Troubled Waters in the Persian Gulf

A string of recent U.N. and European Union sanctions have had a debilitating effect on the Iranian economy.  The Iranian ruling regime has repeatedly warned that further sanctions, particularly those aimed at their oil industry will result in the closure of the Strait of Hormuz by the Iranian Navy.  The strait, a critical choke point for nearly 40% of the world’s crude oil, has often been the subject of threats from the Iranian regime and military.  However, concerns over Iran’s actions are at an all time high after members of the European Union agreed to a fresh round of sanctions, aimed at Iran’s nuclear program, which would include a trade embargo on Iranian oil.

In response to the proposed sanctions, lawmaker Mohammad Ismail Kowarsi, deputy head of Iran’s Committee on National Security, proclaimed that the Strait “would definitely be closed if the sale of Iranian oil is violated in any way.”  Another lawmaker, Heshmatollah Falahatpisheh declared that not only was closure increasingly probable, but such a move was well within Iran’s sovereign rights.

Such heated language has gotten the attention of many in Washington including the United States Navy.  While the Navy usually has one carrier task force in the Persian Gulf, it currently has two of its nuclear powered, Nimitz-class aircraft carriers, the USS Carl Vinson and the USS John C. Stennis, patrolling these increasingly hostile waters.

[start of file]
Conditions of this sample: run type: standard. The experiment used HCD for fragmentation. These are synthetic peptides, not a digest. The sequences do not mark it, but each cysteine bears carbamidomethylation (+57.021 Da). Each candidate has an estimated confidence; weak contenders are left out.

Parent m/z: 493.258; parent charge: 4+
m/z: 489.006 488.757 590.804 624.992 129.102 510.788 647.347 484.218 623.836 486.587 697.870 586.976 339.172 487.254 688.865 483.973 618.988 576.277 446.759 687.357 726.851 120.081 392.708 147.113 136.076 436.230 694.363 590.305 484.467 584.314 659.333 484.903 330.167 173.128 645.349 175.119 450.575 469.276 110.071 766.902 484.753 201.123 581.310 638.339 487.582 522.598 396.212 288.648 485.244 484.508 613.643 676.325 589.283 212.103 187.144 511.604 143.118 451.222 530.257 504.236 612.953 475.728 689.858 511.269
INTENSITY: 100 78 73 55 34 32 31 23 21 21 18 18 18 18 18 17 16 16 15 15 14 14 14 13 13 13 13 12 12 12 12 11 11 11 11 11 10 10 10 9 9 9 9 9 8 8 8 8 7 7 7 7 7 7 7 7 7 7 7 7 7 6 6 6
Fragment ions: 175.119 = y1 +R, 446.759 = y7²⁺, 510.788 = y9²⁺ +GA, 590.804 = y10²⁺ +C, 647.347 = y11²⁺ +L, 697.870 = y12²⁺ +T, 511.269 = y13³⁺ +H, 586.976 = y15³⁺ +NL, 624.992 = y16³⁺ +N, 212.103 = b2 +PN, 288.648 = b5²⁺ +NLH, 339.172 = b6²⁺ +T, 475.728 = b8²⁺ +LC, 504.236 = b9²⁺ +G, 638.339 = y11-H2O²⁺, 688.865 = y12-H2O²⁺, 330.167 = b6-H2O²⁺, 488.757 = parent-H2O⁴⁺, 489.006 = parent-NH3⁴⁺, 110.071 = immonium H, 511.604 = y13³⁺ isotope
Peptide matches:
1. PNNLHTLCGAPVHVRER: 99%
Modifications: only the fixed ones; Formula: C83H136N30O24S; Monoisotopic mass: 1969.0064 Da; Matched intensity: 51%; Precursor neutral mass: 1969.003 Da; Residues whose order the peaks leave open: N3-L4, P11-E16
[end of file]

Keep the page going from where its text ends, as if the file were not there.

While the saber rattling is a cause for concern, it seems incredibly unlikely that Iran would be foolish enough to actually close the Strait.  According to a Washington Post article, nearly 80% of Iran’s oil revenue comes from oil exports.  By closing the straight, Iran would effectively subjugate its citizens to a life of poverty and economic disarray.  Moreover, such a brazen move would most certainly result in a military response by the United States, European nations, and Israel.

In light of the proposed E.U. sanctions, and the vitriol coming from Iran, is there legitimate cause for concern regarding the Strait of Hormuz and our supply of crude oil from the Middle East?  Should the United States increase its naval presence in the Persian Gulf or proceed with the status quo and avoid possible confrontations?  Can Iran afford, both economically and politically, to force a closure of the Strait?

For more info:

Washington Post—Iranian Lawmakers Step Up Threats

Gizmodo—Two Supercarriers in the Strait

1 comment

  1. I agree in that I don’t think Iran would actually close the Strait. As mentioned, the costs would definitely outweigh the benefits to Iran if they were to implement this course of action. Additionally, even though these sanctions are hurting the Iranian economy, they are not stopping Iran from enriching uranium. Iran has recently said that it was beginning enrichment at a new facility south of Tehran. And if the sanctions are not getting Iran to change its uranium enrichment policies, what are they accomplishing? It seems unlikely that Iran is going to negotiate on uranium enrichment without use of military force from the international community. Which brings me to my next point: I can only see sanctions as being a precursory step towards military intervention. Hopefully, these sanctions will get Iran to come back to the negotiating table regarding uranium enrichment, but the way the situation is playing out, I think it is going to take a lot more than sanctions to get Iran to change its policies.

Leave a Reply

Your email address will not be published. Required fields are marked *